She glanced up with a little laugh, then realizing that he was not jesting, and fearing that he might have been attacked with a sudden illness, she quickly replied, "Oh, yes, I am ready at any time."
They soon reached the house, but he seemed in haste to get away, hardly stopping long enough to reply to her solicitations for his health. "Oh, it's nothing much,'' he said. "This feeling will soon pass off. I need only a little sleep I guess," and he was gone. He was none too soon. The dancers were leaving. Nearly all were out of the hall; Lizzie was near the door, waiting for his appearance. He tried to think of a good excuse for his absence, but none occurring to his mind he turned it off by saying, “The last the best of the game." She accepted the compliment with a laugh, and together they passed out into the night.
He saw her safely home, and then delighted with the outcome of his little romantic adventure, his spirits rose high and he went whistling merrily home.
Mamie did not go at once to bed, but went upstairs and sat down by the large open window in her room. She could hear the hum of voices as the dancers left the hall, and she thought of Frank. His behavior when he had come for her; and more especially when he had brought her home, had been so unusual. Was it because he was unwell? He hadn't seemed unwell at first. Could it be in any way a result of her delay in accepting his invitation to the party? Could it be--
"Mamie," came her mother's half-frightened voice.
The girl jumped up and ran quickly down the stairs where she encountered her mother.
"Mamie," said Mrs. Huler in a low hurried voice, "run down and ask Frank Whitley to come up quick. I'm afraid there is a Mexican in the fruit house. You know Sister Brown had a lot of her fruit stolen last week, I heard a noise out there among the bottles, but I dare not go see what is there. Run for Frank and I'll keep watch from this window."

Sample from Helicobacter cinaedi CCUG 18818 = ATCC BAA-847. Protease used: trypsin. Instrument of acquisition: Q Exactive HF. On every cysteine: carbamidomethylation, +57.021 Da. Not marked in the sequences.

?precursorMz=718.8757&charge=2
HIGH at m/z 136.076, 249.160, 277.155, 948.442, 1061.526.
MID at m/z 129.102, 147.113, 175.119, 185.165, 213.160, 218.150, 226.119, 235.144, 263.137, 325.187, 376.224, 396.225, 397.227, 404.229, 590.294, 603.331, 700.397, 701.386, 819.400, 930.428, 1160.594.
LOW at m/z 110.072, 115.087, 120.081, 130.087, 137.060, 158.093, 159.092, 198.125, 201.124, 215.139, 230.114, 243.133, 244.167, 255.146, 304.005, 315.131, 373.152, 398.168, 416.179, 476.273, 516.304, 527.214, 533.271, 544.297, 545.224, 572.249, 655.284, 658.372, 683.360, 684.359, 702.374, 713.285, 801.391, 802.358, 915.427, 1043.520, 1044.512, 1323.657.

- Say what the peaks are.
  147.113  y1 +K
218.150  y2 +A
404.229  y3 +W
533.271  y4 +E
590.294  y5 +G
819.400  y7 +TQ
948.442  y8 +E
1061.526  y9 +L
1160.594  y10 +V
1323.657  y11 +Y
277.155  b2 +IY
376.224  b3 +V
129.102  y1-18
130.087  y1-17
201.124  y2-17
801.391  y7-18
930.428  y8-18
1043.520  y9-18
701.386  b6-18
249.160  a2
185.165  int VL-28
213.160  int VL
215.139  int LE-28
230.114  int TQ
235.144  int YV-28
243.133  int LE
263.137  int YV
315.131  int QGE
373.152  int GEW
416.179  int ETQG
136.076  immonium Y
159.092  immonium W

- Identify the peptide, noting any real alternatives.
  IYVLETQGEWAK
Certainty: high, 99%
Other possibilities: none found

Mamie hurried out through the front door and down the street to Whitley's, their nearest neighbor. There was a light in the kitchen and she rushed in unceremoniously and breathlessly exclaimed, "Where's Frank?"
“He took Miss Canning home from the dance and isn't back yet," said the astonished Amy.
"Miss--Canning--home?” slowly repeated Mamie, forgetting for the moment her urgent errand.
“Yes!--that is--Why, what's the matter, Mamie ?” stammered Amy now realizing what she had done.
“Oh, nothing. Mama wanted some man to come up there quickly. I'll run over and see if I can get Arthur Peters," and in an instant the bewildered Amy was staring into the darkness after the retreating form of her excited friend.
"Hello! Whose this?”' and Frank's cheerful whistle was cut short as a girlish figure flitted before him in the darkness.
"Mr. Whitley, I am glad to know that you have recovered from your illness," and in the girl's voice sounded not a little of irony.
"Mamie! Oh, yes a brisk walk in the cool air has made me feel all right again."
"H'm! Cool air! Cool assertion, I should say. But, Mr. Whitley, Mama wants you to come up to the house quickly. She thinks there is a Mexican in the fruit house. No, don't wait for me,'' as he hesitated, "mother's there alone and frightened. Hurry! Never mind me. I can come all right."